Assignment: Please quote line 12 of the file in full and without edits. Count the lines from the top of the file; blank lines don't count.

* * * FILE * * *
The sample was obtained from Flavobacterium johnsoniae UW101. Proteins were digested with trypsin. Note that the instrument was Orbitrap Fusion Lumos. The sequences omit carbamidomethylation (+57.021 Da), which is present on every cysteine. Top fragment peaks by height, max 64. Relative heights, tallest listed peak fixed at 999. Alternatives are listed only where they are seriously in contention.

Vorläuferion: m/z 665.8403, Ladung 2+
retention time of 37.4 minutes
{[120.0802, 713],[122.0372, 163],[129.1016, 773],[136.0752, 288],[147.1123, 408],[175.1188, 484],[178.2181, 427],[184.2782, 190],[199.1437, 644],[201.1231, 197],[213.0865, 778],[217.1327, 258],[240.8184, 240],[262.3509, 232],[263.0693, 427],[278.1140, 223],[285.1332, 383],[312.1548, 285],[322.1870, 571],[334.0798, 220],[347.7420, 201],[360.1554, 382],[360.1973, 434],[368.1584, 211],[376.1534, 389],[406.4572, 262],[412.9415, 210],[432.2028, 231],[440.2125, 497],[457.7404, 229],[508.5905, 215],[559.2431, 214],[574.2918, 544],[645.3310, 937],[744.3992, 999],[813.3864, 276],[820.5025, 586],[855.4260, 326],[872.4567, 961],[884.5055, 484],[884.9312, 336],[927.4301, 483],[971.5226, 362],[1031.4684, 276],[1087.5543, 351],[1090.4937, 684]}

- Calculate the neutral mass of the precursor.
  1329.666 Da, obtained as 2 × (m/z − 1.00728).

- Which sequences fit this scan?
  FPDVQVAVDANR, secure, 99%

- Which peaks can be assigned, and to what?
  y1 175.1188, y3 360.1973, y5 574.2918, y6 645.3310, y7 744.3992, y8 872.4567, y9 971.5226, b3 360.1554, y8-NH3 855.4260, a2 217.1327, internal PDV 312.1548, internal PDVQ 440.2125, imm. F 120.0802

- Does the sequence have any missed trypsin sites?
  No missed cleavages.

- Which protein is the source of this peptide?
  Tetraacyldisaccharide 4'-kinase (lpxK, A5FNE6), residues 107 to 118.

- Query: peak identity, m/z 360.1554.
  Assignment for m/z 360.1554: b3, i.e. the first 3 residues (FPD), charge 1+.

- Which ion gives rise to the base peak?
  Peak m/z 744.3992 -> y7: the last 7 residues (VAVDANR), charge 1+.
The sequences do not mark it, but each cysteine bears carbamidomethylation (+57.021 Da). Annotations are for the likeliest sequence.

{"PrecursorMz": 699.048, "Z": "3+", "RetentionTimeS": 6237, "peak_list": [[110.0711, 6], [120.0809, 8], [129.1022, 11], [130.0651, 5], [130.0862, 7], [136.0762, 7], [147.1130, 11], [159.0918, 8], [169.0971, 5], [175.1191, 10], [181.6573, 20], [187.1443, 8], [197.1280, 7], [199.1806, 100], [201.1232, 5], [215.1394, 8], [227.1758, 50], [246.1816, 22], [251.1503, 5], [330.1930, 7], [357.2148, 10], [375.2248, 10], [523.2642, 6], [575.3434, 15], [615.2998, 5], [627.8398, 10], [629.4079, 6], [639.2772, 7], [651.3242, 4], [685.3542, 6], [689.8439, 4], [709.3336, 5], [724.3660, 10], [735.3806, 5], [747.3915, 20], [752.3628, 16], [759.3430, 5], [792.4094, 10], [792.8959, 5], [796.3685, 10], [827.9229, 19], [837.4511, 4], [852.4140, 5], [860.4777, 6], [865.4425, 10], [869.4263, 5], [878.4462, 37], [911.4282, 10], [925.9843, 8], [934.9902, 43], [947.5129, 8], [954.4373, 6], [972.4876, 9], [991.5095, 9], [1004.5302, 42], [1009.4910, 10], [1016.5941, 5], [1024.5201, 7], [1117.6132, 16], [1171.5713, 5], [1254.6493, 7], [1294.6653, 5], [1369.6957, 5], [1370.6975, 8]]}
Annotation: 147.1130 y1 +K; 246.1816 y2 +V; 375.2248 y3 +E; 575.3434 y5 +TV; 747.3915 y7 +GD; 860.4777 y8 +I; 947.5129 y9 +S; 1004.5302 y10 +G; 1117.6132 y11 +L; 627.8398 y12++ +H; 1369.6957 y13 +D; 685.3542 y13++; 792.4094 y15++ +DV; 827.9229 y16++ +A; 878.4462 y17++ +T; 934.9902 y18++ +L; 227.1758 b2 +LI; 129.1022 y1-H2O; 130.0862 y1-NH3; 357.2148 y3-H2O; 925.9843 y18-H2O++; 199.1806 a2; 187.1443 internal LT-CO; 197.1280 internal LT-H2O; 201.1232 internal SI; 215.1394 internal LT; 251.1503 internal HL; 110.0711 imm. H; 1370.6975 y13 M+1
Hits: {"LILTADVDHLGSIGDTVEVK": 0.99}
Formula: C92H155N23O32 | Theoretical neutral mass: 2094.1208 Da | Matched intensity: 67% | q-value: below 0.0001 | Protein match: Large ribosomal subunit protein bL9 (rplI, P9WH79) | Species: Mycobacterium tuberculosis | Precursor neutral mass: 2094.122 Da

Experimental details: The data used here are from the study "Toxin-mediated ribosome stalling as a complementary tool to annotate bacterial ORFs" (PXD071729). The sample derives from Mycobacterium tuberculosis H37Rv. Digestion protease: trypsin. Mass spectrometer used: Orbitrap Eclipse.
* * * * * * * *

  No missed cleavages.